If you grew up on a daily diet of Tom and Jerry cartoons, you’d be surprised to know the forerunners of the clumsy, outwitted Tom to have actually provided an inspiration for ancient Vietnamese to create a form of martial art called vo meo (the cat kung fu).
Cat kung fu is a style of fighting adapted from the cat’s postures and movements and as such, it elevates the status of the cat to that of other awe-inspiring animals, such as the tiger, dragon and eagle after which animals many world-famous styles of martial arts have been named.
A cat’s strengths lie in its flexibility and agility, allowing it to move swiftly and noiselessly and launch quick attacks with its sharp claws and lightning-speed slaps. Observing its swift movements and formidable postures in fighting other animals and hunting mice has led some ancient Vietnamese martial art experts to invent the cat-like style of fighting, which survives and is still practiced in the country today.
A leaf from the book of life
The existence of cat kung fu is well-known to many in the world of professional martial arts but researchers need more than just anecdotal evidence to confirm its existence.
As an expert on the traditional Vietnamese martial arts, I have researched documents and exhibits in museums and libraries, and examined martial art postures related to the cat in many different schools of martial arts in Vietnam. I have discovered that the cat kung fu appeared very early in our country.
Ancient Vietnamese were good at self-protection because they had to fight against savage animals, thieves, robbers, and other enemies. In the beginning, their kung fu was based mostly on everyday activities such as hunting animals, climbing trees, plowing land, and rowing boats. At the same time, they observed how certain animals hunted their prey and then imitated their postures and movements. Not surprisingly, they did not neglect the cat, a skilled hunter and a familiar household animal to them.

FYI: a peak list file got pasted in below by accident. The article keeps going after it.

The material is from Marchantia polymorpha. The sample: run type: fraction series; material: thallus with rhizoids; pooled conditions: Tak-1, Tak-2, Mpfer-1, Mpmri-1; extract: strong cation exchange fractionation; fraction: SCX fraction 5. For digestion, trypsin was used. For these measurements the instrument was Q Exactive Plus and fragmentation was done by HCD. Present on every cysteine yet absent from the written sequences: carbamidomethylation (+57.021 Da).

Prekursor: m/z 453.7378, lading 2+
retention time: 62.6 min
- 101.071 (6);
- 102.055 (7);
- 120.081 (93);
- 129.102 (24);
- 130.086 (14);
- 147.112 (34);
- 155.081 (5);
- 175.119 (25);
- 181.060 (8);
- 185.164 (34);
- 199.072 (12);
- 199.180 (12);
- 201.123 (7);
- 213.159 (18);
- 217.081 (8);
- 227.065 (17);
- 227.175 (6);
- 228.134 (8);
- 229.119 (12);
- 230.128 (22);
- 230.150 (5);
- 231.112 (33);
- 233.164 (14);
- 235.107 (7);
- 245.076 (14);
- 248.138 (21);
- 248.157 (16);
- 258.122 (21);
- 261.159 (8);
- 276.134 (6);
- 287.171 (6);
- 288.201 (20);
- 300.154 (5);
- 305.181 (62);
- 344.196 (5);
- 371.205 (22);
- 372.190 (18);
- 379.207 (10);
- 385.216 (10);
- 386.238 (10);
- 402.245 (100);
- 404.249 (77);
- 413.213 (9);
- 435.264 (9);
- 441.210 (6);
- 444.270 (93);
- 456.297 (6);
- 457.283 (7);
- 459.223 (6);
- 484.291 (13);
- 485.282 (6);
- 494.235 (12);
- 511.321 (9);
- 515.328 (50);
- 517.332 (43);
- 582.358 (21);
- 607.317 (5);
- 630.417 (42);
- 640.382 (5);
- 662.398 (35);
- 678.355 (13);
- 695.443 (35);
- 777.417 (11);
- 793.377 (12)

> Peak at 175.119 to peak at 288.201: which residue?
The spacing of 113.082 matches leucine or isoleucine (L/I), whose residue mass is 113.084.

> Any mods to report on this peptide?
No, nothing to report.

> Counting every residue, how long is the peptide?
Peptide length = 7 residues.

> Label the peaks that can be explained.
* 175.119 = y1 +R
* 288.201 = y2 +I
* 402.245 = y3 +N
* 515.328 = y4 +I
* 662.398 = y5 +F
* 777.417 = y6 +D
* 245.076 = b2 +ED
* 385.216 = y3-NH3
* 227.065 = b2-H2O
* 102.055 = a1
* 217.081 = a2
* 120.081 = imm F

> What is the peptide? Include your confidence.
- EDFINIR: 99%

To the ancient people, cats were an extremely smart and faithful animal that were loved and treated as a friend in the family. Their effective hunting skills and special fighting style gave ancient Vietnamese an idea about developing a style of fighting that captures the cat’s strengths -- quick attack, quiet retreat, sharp observation, high jumping, fast running, effortless movements and extremely nimble postures.
The cat-like fighting style, existing in a preliminary form next to other animal-based forms of kung fu, such as the tigers, monkeys, snakes, became a vital instrument for ancient Vietnamese to deal with dangers and challenges. Over time, the postures and movements of the cat were systematized and developed into a full-fledged form of martial arts.
In fact, the cat kung fu helped to diversify the many Vietnamese schools of fighting and enrich the national treasure of traditional martial arts.
Degeneration and loss due to oral teaching
The majority of martial art exercises adapted from animals were mainly taught orally and many of them have been lost after thousands of years not being collected and preserved. As the masters of the cat kung fu passed away over time, this form of martial art gradually became lost or degenerated into many inaccurate versions.
Today, drilling techniques in the art of cat fighting are rare and little known to the public. According to experts, “Mieu tay dien” (the cat washing its face) is perhaps among the earliest cat kung fu exercise that survives in Vietnam.
In 1965, I studied the cat kung fu with two martial art masters Huyen An and Nghia Hiep, and later watched Quach Cang, Ta Canh Tham and some other martial art teachers in Binh Dinh Province perform “Mieu tay dien.” This exercise consists of 32 acts, requiring great coordination between the arms and legs.
Techniques of moving, attacking, retreating, evading or neutralizing the opponent’s offense almost make no noise, approaching the movement of a falling leaf in midair. They marshal a person’s both internal and external strengths and are crystallized in the “soft but not weak, hard but not broken” principle.
The formal feline exercises in fighting not only serve the practitioners well in all situations, both in offense and defense, but also contribute to improving their strength and health.
Although the cat’s martial art enjoys less popularity today, its drilling techniques and exercises are still collected and preserved at many martial art centers. The martial art centers of Ha Trong Ngu and Ha Trong Khanh in Ho Chi Minh City’s Go Vap District perpetuate and teach students some typical lessons in the cat-style of kung fu such as “Linh mieu doc chien” (Sacred cat fighting alone) and “Bach mieu quyen” (White cat’s fists).